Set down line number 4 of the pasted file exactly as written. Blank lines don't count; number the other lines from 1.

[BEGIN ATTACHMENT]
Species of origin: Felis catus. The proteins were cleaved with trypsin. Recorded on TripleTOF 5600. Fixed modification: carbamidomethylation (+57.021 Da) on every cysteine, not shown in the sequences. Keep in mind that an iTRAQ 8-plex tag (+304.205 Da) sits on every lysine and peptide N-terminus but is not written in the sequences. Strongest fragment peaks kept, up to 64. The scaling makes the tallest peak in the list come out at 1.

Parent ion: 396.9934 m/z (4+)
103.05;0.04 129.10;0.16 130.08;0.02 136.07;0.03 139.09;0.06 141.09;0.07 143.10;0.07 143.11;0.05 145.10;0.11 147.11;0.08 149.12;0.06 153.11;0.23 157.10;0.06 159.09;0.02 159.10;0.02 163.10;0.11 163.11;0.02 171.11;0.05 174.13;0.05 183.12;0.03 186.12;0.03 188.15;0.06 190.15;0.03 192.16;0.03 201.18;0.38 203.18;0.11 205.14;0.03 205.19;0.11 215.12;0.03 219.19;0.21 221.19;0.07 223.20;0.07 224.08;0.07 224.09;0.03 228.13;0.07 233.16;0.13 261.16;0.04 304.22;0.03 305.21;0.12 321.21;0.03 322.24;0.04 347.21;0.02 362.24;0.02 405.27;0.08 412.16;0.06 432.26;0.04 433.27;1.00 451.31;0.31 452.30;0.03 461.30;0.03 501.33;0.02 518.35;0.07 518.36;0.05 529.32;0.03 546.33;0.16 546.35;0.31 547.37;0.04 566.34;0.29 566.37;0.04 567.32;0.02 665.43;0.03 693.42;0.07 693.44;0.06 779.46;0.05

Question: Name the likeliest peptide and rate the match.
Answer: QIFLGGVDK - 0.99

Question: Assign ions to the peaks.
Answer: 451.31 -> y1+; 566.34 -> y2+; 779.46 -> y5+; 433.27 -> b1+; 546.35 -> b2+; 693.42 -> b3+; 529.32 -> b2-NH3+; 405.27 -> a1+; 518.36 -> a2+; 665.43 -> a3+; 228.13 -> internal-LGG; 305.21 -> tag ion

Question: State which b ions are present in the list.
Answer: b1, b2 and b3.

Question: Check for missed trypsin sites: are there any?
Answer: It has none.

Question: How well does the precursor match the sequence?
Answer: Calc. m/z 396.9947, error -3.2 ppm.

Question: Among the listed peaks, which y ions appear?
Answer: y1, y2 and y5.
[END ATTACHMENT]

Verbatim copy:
Question: Name the likeliest peptide and rate the match.